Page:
Monday, April 5, 2010

Ditty wants to start ballet lessons - but her strictly religious Jewish parents forbid it. So she begins dancing in secret, creating elaborate lies so her parents don't find out what she's doing - if she's caught, she'll be in huge trouble. Ditty soon finds herself questioning the beliefs her parents have raised her with. For Ditty, following her dreams of being a ballet dancer may cost her her family.

What really surprised me about this book was the fact that it was set in the present - until mobile phones were mentioned, I thought it was occuring twenty years ago! The strictness of Ditty and her family's religion was really startling since it was set in such a familiar location (in and around Melbourne) and set in the present day - a lifestyle like that Ditty had to live (involving not mixing with people of other religions, not being allowed to watch television or access the internet, having to wear clothes that totally cover your body at all times, not being allowed to have hobbies, being married off at seventeen and so on...) is one that I can hardly imagine a teenage girl living anywhere near where I live. And yet people do.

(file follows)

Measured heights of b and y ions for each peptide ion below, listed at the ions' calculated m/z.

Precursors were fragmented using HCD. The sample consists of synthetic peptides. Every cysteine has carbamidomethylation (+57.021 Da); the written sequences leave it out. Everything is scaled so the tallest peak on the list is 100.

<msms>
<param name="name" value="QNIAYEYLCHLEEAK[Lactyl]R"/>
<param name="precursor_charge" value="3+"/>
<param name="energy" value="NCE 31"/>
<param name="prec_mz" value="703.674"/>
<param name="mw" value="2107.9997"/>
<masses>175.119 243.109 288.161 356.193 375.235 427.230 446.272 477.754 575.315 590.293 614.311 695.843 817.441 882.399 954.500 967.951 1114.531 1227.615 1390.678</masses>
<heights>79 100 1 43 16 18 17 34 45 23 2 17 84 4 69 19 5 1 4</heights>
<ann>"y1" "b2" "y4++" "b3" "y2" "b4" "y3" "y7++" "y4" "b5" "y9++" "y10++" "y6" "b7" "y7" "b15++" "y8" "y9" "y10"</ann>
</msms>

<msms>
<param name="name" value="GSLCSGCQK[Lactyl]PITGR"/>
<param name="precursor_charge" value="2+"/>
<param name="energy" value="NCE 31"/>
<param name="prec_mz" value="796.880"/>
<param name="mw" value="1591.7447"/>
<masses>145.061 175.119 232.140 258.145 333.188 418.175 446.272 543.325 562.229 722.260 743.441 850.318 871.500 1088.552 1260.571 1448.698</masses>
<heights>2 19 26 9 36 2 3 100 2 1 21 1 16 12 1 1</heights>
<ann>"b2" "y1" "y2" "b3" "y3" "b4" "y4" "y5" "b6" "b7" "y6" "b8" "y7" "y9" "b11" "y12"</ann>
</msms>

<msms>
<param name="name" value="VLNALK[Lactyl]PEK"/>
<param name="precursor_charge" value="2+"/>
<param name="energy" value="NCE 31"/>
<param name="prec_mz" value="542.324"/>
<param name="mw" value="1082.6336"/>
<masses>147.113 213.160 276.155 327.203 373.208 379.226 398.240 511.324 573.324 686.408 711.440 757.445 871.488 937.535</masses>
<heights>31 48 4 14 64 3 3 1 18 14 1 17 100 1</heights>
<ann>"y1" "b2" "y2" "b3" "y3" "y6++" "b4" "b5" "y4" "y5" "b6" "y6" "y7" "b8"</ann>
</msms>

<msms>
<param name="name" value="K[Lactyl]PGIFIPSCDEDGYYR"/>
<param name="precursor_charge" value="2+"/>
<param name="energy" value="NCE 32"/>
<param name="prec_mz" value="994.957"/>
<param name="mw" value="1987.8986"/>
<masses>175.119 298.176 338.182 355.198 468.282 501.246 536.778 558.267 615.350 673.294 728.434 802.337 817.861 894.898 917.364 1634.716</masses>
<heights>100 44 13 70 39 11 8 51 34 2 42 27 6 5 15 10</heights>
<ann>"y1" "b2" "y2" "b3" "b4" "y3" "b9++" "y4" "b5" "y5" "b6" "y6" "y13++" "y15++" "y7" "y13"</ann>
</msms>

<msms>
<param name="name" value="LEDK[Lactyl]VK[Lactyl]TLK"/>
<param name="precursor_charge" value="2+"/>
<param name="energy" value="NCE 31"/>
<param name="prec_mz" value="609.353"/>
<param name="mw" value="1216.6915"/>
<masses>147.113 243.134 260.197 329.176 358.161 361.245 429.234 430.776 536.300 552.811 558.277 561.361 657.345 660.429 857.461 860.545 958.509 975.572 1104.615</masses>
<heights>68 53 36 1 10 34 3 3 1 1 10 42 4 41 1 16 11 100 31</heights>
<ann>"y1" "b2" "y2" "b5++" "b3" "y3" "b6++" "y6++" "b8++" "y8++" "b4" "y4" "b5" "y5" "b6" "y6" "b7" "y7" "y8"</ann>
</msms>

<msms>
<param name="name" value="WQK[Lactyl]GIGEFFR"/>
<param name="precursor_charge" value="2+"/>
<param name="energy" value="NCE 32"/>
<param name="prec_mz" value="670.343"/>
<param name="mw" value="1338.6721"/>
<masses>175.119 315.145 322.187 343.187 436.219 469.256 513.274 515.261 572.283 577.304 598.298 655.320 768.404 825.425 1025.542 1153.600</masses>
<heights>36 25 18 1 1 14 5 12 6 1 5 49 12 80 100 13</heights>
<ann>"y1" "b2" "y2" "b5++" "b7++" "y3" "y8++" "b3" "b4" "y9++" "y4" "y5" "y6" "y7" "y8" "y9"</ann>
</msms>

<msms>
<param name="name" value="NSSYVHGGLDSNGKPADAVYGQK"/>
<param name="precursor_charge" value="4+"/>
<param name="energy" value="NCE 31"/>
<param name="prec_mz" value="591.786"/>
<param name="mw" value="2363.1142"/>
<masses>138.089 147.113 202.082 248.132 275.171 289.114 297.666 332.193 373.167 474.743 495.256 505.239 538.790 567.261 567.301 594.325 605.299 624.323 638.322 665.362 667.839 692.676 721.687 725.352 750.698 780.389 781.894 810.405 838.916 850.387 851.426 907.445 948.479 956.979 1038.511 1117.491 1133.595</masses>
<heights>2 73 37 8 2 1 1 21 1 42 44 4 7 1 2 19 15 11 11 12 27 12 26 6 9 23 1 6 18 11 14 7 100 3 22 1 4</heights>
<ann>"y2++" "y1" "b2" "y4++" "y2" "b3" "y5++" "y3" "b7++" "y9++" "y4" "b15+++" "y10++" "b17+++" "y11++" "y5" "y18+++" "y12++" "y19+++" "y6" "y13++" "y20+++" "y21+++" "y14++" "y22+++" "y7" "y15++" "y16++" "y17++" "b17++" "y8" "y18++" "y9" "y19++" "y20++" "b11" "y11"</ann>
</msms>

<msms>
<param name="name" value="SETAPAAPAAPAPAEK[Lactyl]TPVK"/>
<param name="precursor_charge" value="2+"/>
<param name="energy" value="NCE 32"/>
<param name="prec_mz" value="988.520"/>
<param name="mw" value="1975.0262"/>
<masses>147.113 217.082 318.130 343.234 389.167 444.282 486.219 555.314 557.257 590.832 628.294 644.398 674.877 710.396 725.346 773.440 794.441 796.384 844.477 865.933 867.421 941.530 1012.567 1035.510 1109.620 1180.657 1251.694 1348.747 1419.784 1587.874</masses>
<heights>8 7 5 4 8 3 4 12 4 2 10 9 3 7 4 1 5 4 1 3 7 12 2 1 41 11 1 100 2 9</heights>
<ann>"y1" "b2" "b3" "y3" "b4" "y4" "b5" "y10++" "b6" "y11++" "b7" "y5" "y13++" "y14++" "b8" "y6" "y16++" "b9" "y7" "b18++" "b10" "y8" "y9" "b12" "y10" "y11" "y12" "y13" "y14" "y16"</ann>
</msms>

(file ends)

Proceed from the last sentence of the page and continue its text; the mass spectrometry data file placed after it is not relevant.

Ditty was a wonderful character, and I think everyone in the novel (Ditty's family, friends, people at the ballet school) were depicted very realistically. I think I expected for there to be a lot of competitiveness at Ditty's ballet school, but that wasn't really an element of this novel.

I think the sheer scope of the novel made it feel a bit rushed at times - it covered five years of Ditty's life, from twelve to seventeen, and there were a couple of intances where a year passed in a blink.

This is a really wonderful story - while it serves as a fantastic insight into the life of someone who's very religious, the religious aspect won't alienate readers - I think all teenage girls will really empathise with Ditty, and her need to be independent and follow her dreams is something almost everyone will be able to relate to. I strongly recommend it to girls 12 and older who are looking for a contemporary YA from a unique perspective.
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